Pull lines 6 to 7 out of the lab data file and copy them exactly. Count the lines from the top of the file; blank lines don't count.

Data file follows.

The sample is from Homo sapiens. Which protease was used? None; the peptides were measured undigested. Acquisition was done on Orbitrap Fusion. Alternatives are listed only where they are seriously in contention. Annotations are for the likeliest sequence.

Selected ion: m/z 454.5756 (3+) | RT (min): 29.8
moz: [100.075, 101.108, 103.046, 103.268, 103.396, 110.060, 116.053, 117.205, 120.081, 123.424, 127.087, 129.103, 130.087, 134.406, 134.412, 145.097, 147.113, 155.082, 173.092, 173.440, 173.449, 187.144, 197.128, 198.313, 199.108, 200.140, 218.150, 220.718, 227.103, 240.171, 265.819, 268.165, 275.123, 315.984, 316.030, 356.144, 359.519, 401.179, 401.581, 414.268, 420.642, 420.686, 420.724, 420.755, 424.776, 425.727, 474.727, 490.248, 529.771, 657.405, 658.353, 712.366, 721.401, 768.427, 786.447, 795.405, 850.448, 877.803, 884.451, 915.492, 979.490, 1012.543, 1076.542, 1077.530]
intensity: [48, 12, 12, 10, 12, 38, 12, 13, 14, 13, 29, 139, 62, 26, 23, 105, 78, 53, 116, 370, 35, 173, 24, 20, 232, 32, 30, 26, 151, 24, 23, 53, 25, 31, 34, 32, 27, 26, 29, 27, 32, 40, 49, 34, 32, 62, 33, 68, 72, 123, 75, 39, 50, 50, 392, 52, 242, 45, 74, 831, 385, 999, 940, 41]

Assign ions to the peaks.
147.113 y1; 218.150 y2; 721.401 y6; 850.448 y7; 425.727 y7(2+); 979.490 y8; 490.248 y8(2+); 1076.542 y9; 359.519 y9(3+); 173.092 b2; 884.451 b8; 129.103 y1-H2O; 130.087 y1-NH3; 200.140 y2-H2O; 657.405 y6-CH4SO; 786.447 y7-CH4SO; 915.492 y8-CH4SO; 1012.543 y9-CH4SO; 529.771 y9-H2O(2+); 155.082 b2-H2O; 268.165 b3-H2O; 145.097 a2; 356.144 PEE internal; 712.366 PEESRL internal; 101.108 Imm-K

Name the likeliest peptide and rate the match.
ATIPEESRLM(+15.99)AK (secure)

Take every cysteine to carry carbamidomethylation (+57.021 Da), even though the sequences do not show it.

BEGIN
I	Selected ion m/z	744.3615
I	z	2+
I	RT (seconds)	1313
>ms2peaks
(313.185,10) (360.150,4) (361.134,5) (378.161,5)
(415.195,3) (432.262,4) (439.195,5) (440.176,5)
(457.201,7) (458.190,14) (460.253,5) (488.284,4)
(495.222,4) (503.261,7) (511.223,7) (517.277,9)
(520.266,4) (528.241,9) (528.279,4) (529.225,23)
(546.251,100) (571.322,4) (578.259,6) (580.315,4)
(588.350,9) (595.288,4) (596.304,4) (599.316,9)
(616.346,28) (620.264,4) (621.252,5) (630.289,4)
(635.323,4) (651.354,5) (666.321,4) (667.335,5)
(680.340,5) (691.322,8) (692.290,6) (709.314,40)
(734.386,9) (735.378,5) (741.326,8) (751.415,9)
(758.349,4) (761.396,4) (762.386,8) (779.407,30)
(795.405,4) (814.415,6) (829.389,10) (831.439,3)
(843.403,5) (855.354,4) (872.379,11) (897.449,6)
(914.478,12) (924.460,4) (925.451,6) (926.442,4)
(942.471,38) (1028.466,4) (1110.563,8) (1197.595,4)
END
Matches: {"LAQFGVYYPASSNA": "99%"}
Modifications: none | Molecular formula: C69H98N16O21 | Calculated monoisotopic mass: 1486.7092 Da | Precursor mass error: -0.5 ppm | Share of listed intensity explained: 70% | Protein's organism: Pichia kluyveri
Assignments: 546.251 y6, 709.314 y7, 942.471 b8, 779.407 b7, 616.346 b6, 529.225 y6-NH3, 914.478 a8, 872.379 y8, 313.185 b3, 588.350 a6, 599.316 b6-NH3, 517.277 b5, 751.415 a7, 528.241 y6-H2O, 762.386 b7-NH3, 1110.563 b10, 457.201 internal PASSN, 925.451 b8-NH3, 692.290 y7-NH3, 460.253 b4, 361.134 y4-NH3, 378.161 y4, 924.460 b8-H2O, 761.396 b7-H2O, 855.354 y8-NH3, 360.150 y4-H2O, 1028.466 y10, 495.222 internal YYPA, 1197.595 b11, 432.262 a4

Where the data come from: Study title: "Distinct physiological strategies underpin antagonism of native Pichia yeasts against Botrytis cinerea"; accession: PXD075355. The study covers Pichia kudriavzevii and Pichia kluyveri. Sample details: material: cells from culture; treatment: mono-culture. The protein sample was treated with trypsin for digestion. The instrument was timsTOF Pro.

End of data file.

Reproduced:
147.113 y1; 218.150 y2; 721.401 y6; 850.448 y7; 425.727 y7(2+); 979.490 y8; 490.248 y8(2+); 1076.542 y9; 359.519 y9(3+); 173.092 b2; 884.451 b8; 129.103 y1-H2O; 130.087 y1-NH3; 200.140 y2-H2O; 657.405 y6-CH4SO; 786.447 y7-CH4SO; 915.492 y8-CH4SO; 1012.543 y9-CH4SO; 529.771 y9-H2O(2+); 155.082 b2-H2O; 268.165 b3-H2O; 145.097 a2; 356.144 PEE internal; 712.366 PEESRL internal; 101.108 Imm-K

Name the likeliest peptide and rate the match.